Britain 'Concerned' by Israel's Use of Force

Britain’s Foreign Office condemns ongoing terror wave, but also calls out Israel for using force to quell Arab riots.

Elad Benari,

Scene of Raanana stabbing attack
Scene of Raanana stabbing attack
Arthur Finkelstein

Britain’s Foreign Office on Tuesday night joined in the condemnations of the ongoing terror wave in Israel.

In a statement, Minister Tobias Ellwood condemned Tuesday’s attacks, but also called out Israel for using force in response and urged both sides - Israelis and Palestinians - to “de-escalate the situation”.

“We condemn the terrorist attacks in Jerusalem on 13 October which have resulted in the deaths of a number of Israeli citizens, as well as other attacks which have left multiple innocent civilians wounded,” Ellwood said.

“We are also concerned by the use of force by Israeli security personnel in response to protests and security incidents, which has resulted in several deaths and thousands of injuries,” he added.

“We urge all parties to refrain from violence, and encourage Israeli and Palestinian leaders to actively de-escalate the situation and avoid measures which could further fuel tensions,” the statement concluded.

On Tuesday morning, two Israelis were killed as two terrorists attacked passengers with knives and a gun on a bus in Jerusalem's Armon Hanatziv neighborhood.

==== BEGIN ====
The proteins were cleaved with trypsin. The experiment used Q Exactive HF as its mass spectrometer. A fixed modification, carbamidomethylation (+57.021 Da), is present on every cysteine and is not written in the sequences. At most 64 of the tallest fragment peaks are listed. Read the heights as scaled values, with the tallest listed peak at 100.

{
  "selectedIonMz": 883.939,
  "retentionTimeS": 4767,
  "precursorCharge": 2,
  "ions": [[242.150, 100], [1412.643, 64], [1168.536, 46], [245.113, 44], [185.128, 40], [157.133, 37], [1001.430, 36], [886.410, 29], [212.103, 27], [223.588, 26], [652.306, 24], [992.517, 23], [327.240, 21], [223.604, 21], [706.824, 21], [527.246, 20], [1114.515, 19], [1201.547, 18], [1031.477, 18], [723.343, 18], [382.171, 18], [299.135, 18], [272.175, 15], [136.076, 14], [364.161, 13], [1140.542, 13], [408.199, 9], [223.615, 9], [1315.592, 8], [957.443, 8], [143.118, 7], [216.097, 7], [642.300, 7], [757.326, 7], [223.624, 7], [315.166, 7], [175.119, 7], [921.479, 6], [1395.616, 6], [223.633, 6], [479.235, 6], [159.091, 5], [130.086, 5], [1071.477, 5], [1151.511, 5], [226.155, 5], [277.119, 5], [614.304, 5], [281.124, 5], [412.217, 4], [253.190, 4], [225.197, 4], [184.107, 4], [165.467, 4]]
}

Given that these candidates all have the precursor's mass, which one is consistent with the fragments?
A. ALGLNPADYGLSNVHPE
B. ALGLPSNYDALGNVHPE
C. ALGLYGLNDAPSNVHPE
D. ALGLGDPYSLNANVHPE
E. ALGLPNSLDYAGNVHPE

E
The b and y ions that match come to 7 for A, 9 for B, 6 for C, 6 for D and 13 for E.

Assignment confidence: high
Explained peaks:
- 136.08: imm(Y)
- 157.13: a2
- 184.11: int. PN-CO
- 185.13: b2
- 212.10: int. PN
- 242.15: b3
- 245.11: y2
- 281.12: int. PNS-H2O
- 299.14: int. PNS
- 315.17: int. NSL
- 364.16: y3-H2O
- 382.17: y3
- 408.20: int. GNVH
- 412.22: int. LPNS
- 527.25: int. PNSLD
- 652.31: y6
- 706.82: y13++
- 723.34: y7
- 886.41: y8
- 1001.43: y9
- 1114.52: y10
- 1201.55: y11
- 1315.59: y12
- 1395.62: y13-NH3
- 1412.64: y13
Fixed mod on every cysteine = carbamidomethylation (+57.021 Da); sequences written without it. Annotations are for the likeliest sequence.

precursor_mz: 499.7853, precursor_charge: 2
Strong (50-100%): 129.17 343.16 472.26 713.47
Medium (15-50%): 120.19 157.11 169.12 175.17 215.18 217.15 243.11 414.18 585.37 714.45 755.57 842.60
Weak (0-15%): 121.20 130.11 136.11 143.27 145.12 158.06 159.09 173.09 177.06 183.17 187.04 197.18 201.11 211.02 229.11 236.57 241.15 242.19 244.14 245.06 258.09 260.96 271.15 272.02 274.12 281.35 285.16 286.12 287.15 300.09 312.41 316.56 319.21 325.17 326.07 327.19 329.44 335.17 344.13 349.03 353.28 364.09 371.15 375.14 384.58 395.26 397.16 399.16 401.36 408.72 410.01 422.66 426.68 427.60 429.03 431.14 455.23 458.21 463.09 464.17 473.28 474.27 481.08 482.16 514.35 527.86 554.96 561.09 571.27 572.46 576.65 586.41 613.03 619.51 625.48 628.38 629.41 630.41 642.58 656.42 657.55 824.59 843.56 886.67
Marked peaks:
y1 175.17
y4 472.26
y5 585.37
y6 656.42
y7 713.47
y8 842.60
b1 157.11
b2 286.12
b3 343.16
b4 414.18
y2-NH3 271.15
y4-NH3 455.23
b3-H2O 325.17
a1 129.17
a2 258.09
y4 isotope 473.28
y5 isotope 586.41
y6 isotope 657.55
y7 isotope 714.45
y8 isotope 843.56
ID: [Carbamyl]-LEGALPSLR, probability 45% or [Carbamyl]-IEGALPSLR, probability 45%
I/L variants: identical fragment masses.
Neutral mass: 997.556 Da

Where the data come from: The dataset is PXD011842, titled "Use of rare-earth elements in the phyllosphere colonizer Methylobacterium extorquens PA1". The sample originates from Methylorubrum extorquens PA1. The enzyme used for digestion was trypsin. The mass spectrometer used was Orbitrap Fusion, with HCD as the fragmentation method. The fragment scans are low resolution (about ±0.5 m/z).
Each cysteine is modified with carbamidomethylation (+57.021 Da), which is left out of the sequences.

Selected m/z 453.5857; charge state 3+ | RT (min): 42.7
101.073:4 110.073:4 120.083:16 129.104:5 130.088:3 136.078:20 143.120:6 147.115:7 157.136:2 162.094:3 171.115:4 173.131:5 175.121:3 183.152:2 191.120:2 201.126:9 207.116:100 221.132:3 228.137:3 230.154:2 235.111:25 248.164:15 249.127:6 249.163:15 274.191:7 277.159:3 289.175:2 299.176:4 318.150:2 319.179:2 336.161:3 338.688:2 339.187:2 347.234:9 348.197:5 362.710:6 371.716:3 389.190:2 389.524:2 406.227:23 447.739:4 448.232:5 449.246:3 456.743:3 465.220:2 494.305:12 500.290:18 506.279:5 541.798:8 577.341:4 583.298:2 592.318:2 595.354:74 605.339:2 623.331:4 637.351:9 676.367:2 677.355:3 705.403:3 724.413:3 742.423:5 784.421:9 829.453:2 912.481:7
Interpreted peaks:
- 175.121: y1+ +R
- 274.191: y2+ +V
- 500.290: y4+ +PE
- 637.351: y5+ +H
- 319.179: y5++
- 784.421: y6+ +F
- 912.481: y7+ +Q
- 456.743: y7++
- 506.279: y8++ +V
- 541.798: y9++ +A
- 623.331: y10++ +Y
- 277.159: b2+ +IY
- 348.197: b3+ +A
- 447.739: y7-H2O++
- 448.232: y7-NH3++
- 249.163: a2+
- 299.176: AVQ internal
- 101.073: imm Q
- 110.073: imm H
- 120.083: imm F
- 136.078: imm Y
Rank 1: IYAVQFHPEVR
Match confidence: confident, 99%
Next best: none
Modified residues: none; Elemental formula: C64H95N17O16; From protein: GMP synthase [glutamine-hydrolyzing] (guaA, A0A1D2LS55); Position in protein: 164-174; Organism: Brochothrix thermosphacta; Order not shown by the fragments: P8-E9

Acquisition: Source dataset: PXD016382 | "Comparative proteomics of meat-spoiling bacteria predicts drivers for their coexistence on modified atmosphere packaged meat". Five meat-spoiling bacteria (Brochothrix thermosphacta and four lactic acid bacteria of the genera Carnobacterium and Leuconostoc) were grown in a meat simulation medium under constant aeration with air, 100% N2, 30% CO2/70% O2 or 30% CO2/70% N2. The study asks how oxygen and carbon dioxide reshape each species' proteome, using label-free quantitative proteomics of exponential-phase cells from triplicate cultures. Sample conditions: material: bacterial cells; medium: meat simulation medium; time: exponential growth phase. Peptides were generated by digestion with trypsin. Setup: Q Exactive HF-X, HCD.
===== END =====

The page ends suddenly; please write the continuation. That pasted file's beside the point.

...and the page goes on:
In a separate attack, also in Jerusalem, another Israeli was killed when an Arab terrorist and Bezeq employee drove his company car into a crowd of Jews at a bus stop then jumped out with a knife.

Five other Israelis were also wounded in two stabbing attacks in Ra'anana, a city in the Sharon region north of Tel Aviv. 

Ellwood’s comments came hours after a similar statement by UN Secretary-General Ban Ki-moon, who urged Israel to carry out a "serious review" on whether its security forces are resorting to "excessive force" in clashes with Palestinians.

Ban finds "the apparent excessive use of force by Israeli security forces" to be "troubling," his spokesman Stephane Dujarric told reporters as violence continued in Jerusalem and Bethlehem.

Unlike Ellwood’s statement, however, Ban’s comments did not include a condemnation of the terrorist attacks against Israelis.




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